We have confirmed in our series that 26% of patients with HF and LVEF≤35% in SR, with no other embolic risk factors, were prescribed anticoagulants by their cardiologists. This anticoagulation rate is similar to the 28% reported in both the SAVE (Survival and Ventricular Enlargement) vs study6 and (Survival and Ventricular Enlargement) the SCD-HeFT (Sudden Cardiac Death-Heart Failure Trial) analysis,18 and to the 29% in the BEST (Beta Blocker Evaluation of Survival Trial) substudy,19 and exceeds those of the SOLVD (Studies of Left Ventricular Dysfunction)4 (9%), V-HeFT 1 (19%) and V-HeFT 2 (21%) trials.5 However, the percentage of OAC differed between hospitals participating in the registry, with a range of 12% to 52%. Although we do not know the reasons, this is evidence of different criteria for anticoagulation of patients. Among the factors associated with OAC use in our study are a more advanced FC, greater QRS width, and greater left atrial dilation, which reflect a more advanced stage of the disease, greater dilation of cavities, and greater blood stasis. In our cohort, patients who received OAC had a lower frequency of ischemic etiology, prior revascularizations and acute myocardial infarction, perhaps due to the systematic use of antiplatelet therapy with acetylsalicylic acid-clopidogrel for one year after the event. Moreover, among the characteristics associated with the use of OAC in our series are lower LVEF and a lower percentage of diabetes and hypertension, findings similar to those of the aforementioned BEST substudy.19

It is noteworthy that when reviewing the CHA2DS2VASC score, the anticoagulated patients had lower scores, contrary to expectations. This is worrying since the components of this scale seem to increase the risk of stroke mediated by atrial fibrillation and other factors present in the general population.10 This would advise for OAC. The question may only be clarified with data from large series of patients with systolic HF in SR and long follow-up periods. If these factors were to be confirmed as predictors of TE in populations without atrial fibrillation, a radical change would be necessary in current cardiology practice.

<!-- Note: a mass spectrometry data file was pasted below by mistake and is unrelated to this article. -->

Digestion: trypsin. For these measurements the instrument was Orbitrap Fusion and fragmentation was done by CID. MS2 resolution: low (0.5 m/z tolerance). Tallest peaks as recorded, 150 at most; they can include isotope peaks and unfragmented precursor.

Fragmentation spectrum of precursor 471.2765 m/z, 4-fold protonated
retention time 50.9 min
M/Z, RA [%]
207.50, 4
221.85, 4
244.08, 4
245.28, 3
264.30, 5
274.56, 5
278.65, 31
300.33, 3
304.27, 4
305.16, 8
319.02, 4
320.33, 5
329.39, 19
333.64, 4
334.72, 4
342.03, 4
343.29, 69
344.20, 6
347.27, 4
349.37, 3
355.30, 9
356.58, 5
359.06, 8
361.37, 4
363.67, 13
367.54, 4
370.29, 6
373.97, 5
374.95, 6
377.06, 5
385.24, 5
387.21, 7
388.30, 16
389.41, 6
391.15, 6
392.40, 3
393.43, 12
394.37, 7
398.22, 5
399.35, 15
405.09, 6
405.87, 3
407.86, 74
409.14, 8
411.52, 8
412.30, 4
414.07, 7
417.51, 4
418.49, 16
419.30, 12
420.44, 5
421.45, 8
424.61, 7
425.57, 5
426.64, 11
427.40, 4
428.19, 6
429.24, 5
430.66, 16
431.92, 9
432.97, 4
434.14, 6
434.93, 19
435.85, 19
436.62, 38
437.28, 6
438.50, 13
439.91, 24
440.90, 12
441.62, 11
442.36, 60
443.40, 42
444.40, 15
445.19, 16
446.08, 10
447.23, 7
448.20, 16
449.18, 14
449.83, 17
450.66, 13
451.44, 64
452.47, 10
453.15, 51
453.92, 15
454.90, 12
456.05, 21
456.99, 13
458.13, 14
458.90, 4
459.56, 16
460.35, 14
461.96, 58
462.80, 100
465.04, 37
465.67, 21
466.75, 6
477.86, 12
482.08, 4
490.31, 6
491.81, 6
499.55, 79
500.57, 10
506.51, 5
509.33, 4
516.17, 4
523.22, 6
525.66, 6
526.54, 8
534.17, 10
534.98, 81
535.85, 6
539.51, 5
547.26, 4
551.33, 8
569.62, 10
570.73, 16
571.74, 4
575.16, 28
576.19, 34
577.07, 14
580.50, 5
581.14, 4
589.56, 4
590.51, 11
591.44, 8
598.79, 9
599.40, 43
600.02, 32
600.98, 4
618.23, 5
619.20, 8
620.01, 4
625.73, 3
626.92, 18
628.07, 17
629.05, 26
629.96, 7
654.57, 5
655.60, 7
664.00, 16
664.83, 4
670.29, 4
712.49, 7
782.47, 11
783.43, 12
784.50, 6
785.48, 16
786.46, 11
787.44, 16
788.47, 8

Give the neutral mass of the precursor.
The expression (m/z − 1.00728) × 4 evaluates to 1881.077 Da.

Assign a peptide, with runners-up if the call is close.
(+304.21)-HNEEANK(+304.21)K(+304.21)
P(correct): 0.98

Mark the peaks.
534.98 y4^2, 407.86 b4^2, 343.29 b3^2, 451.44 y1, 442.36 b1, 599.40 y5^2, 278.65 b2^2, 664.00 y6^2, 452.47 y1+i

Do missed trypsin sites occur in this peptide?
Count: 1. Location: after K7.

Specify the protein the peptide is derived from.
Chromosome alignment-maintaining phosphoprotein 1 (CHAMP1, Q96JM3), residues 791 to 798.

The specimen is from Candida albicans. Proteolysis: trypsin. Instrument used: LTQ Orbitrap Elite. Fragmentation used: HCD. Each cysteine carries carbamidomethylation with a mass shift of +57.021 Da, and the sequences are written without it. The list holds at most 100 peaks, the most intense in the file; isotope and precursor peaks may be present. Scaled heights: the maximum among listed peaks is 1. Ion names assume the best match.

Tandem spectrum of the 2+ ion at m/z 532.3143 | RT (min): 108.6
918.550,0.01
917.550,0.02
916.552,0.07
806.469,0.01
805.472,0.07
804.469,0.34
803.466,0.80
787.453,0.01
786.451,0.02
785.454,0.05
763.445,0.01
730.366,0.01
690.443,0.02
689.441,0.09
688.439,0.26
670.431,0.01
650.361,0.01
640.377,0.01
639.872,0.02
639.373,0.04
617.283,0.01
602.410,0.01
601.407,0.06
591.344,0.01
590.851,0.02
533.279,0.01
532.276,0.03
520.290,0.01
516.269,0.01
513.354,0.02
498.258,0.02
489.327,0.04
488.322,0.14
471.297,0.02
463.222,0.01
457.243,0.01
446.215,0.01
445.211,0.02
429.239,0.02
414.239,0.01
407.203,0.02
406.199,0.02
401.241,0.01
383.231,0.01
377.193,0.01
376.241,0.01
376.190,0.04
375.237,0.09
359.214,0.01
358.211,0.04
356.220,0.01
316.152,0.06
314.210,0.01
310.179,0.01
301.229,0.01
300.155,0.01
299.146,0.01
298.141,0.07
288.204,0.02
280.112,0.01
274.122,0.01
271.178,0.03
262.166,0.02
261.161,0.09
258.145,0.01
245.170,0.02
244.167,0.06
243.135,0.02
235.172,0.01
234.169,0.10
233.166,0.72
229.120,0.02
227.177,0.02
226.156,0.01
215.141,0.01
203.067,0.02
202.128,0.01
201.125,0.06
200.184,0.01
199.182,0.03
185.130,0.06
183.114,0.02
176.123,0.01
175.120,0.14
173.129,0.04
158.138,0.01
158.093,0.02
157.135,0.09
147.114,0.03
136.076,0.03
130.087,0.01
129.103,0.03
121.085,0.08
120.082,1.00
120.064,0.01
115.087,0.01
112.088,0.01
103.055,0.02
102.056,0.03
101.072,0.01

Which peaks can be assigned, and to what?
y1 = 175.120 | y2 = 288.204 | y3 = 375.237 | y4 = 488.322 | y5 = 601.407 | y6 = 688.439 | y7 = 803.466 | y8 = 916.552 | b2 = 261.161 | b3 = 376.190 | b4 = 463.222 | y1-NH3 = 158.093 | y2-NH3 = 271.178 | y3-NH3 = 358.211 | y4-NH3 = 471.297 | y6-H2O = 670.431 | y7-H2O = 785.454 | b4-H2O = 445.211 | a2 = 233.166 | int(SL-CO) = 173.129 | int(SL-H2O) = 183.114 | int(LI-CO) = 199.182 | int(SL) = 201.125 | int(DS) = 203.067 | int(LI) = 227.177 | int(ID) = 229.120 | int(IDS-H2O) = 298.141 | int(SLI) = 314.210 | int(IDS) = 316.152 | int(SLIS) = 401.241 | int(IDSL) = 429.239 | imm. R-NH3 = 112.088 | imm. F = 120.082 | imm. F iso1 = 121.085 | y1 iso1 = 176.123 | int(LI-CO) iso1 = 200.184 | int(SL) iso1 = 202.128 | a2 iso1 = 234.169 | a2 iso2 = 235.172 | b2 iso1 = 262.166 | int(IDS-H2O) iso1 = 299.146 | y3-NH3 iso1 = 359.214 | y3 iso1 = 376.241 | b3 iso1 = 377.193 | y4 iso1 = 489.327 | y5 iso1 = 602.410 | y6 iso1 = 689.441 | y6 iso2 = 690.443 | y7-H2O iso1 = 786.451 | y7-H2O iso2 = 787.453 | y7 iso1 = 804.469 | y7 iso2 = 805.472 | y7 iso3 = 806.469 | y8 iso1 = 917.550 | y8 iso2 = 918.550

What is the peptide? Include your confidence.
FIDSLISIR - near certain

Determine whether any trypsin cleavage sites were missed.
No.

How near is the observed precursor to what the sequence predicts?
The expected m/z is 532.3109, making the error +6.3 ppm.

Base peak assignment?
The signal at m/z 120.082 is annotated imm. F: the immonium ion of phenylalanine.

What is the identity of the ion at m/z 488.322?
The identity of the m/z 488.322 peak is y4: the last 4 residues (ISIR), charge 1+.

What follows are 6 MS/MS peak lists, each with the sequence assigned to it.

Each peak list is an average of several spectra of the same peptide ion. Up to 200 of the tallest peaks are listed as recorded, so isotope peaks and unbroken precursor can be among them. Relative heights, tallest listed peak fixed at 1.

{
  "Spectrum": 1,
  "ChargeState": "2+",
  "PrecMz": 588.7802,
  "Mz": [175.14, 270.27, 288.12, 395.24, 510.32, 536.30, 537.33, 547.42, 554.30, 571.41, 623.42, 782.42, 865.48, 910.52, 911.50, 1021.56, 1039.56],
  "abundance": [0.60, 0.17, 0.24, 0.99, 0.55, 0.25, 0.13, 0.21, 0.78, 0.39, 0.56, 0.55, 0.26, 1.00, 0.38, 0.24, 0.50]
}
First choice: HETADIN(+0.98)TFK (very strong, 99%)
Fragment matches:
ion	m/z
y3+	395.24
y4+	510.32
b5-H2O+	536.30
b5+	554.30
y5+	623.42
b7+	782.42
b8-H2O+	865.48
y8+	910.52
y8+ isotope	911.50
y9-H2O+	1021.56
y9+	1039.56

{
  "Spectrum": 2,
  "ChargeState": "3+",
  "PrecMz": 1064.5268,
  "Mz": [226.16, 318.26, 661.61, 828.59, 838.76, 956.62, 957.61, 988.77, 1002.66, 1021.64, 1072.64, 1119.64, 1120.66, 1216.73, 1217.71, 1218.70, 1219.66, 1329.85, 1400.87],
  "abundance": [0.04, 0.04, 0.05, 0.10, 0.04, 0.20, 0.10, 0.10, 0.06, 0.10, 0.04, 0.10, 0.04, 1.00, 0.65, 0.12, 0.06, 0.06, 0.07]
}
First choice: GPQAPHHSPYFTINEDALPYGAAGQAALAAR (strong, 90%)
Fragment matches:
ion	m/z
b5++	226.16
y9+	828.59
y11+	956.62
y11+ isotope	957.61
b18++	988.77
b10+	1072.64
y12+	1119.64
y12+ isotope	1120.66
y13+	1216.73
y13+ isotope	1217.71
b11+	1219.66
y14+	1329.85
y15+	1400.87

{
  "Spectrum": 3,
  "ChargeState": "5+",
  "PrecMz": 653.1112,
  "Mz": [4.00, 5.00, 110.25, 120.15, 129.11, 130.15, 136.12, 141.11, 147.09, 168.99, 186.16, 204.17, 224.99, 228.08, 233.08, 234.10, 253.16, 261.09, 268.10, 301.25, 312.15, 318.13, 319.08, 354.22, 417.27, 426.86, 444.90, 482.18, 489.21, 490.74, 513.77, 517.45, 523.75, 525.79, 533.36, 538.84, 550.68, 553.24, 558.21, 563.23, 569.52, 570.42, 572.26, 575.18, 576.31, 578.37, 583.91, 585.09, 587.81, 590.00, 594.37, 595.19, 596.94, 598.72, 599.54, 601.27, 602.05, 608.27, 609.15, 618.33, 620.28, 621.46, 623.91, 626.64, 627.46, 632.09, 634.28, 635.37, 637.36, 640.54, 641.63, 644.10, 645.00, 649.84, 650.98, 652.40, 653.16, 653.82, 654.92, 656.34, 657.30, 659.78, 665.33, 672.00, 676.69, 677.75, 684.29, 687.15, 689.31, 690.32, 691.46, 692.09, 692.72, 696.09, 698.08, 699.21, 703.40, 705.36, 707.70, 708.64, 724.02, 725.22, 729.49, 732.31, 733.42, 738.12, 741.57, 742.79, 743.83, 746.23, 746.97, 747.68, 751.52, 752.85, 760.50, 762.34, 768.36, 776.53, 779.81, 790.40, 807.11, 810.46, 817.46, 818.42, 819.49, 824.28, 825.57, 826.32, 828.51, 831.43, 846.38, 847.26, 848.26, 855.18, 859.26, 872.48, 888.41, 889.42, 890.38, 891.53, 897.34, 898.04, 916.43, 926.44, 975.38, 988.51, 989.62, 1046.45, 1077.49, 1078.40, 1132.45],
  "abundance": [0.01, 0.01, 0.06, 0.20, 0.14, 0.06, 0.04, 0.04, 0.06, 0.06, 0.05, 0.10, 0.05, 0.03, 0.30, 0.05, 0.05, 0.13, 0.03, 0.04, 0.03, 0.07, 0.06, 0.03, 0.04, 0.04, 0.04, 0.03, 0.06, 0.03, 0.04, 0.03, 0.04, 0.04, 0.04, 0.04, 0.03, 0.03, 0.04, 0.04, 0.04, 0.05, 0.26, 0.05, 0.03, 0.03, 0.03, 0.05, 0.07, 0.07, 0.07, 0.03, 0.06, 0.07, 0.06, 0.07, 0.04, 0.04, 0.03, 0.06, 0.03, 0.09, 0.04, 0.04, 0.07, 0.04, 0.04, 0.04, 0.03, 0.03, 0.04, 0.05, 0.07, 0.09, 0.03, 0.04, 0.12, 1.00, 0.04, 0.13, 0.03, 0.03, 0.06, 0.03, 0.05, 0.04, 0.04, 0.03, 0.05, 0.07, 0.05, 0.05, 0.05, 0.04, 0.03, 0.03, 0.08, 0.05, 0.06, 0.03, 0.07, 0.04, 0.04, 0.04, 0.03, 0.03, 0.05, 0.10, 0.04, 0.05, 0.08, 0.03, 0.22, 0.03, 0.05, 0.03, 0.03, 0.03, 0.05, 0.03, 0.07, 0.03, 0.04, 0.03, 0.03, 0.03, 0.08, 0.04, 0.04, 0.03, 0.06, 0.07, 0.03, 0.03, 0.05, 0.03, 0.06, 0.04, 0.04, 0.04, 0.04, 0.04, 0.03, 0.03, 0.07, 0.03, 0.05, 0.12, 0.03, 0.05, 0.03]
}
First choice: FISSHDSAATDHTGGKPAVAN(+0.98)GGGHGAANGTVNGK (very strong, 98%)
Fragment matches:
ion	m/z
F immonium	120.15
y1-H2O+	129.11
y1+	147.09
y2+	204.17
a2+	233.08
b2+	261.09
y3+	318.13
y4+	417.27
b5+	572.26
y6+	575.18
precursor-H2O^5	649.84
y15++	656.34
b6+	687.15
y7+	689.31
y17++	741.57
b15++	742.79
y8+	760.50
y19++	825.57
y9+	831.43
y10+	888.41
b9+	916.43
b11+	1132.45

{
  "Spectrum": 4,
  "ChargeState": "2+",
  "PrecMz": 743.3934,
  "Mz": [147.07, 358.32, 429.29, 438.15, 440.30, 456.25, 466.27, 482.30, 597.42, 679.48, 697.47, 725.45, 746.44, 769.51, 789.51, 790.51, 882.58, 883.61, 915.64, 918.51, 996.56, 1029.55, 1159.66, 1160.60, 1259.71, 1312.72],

For the study of events arising in follow-up, given the nonrandomized character of the study and in order to make the two groups comparable, a multivariate logistic regression analysis was performed, using the propensity score as the adjustment covariate.17 This has allowed the baseline characteristics to be statistically “balanced”, reducing the influence of variables other than the OAC itself. The percentage of OAC prescriptions in each center was one of the variables that most improved the adjustment capacity of the propensity score, as evidenced by an increase in the area under the curve when inserting this variable, which in some cases showed a capacity for discrimination superior to that of certain clinical variables.

After this analysis, anticoagulation was not associated with lower mortality or stroke, although there was a reduction in the combination event of “cardiac death, HT, coronary revascularization, and cardiovascular admissions.” There were no differences in the other events analyzed either.

In the prespecified analysis of subgroups, we observed that OAC was associated with a reduction in “cardiac death and HT” in patients with ischemic heart disease. If this is confirmed in randomized studies with long follow-ups, it may be useful in practical decision-making for individual patients.

In our cohort, we did not find any LVEF influence in the possible beneficial effect of OAC. By contrast, the SAVE study6 observed that the risk of stroke increased as LVEF decreased (4.1% with LVEF>35%; 7.8% with LVEF between 29% and 35%, and 8.9% with LVEF<28%) and that the benefit of OAC increased as LVEF decreased.

In our study, the rate of stroke was low (0.9%), with no significant differences between groups. Thus, if the only reason for using OAC were to reduce stroke, it would seem extremely difficult to further reduce such a low incidence. In fact, the first trials performed in the 1950s20, 21 that assessed this issue and showed benefits studied specific populations of patients with HF, generally those with atrial fibrillation and rheumatic heart disease, for whom the incidence of TE events is greater.

The most recent evidence is controversial and is based on post hoc subanalysis of 4 randomized trials and on 3 small randomized trials, as can be seen in Table 5.

Table 5. Summary of Available Evidence on Anticoagulant Therapy in Heart Failure